stock jumped late Wednesday afternoon after a report the company is in “advanced” talks to merge with Japanese firm Kioxia Holdings, a deal that could potentially take back about a third of the flash memory market. under one company.
Western Digital stock (ticker: WDC) rose 7.9% to close at $ 65.50.
The potential deal, valued at more than $ 20 billion, follows months of discussions between the two memory companies, and the companies could reach a deal by mid-September, according to the Wall Street Journal. Citing anonymous sources, the Journal said Western Digital would pay for the deal with the shares and Western Digital CEO David Goeckeler would run the combined business.
Western Digital declined to comment. Kioxia did not immediately return a request for comment.
The Journal said the deal had not gone through and that Kioxia could still choose to go public through an initial public offering, which it planned to close last year until it pulled out. his plans because of market conditions.
Kioxia is a private company that manufactures flash memory used in data centers, smartphones and other storage. Kioxia has had talks with Western Digital and Micron Technology (MU), who have become less interested in a potential transaction, the Journal said. Micron shares rose 2.9% to end Wednesday’s regular session at $ 74.04.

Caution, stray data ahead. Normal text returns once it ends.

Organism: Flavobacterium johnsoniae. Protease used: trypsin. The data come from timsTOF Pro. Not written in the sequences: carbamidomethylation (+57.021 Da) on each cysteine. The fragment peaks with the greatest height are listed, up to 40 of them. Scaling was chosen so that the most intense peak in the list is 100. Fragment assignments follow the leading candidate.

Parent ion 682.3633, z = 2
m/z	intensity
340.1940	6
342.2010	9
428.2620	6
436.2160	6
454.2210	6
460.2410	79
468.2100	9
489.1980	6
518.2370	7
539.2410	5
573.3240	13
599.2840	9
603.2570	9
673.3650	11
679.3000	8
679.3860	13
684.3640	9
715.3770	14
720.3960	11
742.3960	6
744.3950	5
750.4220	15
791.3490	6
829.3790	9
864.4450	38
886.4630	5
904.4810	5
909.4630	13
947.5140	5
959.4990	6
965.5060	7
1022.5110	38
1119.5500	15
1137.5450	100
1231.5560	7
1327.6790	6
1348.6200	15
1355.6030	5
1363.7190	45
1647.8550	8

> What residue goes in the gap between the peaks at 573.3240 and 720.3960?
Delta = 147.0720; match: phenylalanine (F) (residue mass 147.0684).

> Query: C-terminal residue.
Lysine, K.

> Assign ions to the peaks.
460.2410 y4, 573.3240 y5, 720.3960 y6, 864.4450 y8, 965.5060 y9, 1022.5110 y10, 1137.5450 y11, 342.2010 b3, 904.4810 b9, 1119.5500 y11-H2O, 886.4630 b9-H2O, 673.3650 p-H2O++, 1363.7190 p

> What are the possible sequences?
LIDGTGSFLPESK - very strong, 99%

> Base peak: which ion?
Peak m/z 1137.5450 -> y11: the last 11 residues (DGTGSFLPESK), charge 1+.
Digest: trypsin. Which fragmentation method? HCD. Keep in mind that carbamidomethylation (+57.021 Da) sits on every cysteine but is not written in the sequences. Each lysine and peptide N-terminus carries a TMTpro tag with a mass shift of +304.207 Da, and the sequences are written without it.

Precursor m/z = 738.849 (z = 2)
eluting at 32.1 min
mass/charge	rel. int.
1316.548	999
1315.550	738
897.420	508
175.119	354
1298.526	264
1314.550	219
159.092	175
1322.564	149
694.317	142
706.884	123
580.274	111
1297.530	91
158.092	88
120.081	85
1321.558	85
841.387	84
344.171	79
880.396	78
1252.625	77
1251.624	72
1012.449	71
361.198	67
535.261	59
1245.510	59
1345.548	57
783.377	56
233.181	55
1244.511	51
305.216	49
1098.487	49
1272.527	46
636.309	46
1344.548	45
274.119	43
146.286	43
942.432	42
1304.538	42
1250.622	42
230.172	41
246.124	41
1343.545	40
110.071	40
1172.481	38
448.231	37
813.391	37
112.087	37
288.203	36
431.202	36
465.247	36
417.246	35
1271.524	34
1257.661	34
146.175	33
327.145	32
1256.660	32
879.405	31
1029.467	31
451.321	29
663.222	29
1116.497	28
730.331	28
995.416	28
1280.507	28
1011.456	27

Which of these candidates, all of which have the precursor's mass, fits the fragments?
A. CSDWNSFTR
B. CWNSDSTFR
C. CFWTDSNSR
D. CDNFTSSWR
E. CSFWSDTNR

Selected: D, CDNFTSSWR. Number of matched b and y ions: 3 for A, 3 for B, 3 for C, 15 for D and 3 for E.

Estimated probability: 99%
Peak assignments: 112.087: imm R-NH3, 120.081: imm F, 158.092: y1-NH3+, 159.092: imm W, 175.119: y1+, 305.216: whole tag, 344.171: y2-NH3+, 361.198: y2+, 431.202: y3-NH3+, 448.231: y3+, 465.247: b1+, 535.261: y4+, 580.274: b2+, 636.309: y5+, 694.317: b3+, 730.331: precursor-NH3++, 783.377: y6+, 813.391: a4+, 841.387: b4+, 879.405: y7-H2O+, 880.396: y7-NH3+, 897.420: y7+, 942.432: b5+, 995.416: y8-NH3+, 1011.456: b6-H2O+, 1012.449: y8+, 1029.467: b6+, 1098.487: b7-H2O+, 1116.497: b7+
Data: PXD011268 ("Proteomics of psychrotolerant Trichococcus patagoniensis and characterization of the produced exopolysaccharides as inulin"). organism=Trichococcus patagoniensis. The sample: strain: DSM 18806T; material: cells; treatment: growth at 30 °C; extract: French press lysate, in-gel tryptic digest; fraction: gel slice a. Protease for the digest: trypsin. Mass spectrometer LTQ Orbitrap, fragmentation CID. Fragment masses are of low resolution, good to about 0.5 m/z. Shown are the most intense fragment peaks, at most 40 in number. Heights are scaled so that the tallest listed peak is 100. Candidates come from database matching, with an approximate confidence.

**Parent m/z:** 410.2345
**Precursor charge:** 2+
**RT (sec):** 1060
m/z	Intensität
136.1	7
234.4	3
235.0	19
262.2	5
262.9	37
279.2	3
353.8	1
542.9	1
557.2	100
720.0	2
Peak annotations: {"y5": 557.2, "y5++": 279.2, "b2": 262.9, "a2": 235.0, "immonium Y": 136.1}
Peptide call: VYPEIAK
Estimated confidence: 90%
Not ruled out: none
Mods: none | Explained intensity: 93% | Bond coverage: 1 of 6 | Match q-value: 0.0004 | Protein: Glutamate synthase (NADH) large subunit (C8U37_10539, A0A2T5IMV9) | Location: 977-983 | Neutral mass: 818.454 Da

A deal would likely involve approval from regulators in Japan, the United States and China.
If a merger were to occur, it would have a positive impact on flash storage prices and supply growth, Baird analyst Tristan Gerra said in a research note. The deal would also give Western Digital ownership of Kioxia’s manufacturing technology.
Wells Fargo analyst Aaron Rakers said in a research note that a combined company would account for between 30% and 35% of global flash storage production and revenue.
Earlier this year, the Journal announced that the deal would be valued at around $ 30 billion. Western Digital has a market value of around $ 18.9 billion, according to FactSet. Kioxia was once
memory chip unit. It is controlled by a group of investors which formerly included Bain Capital,
Toshiba and others.
Chipmakers have started to consolidate, as the costs of designing and manufacturing complex silicon-based technology rise dramatically. Companies without sufficient size find it difficult to compete in markets where the most advanced chip design costs more than $ 500 million.
But much of the consolidation has taken place outside of the memory industry. Last year,
(NVDA) has announced plans to buy Arm for $ 40 billion, a deal that has been slowed down by various regulatory inquiries into its implications. Several large tech companies have vocally opposed Nvidia’s plan to acquire chip technology company from
Advanced Micro Devices (AMD)
announced a purchase plan
for $ 35 billion, and Marvell made two acquisitions: he bought Inphi for $ 10 billion, and more recently said he was buying Innovium for $ 1.1 billion.
However, there were also memory agreements.
(INTC) has agreed to sell its memory chip unit to South Korean SK Hynix in 2021.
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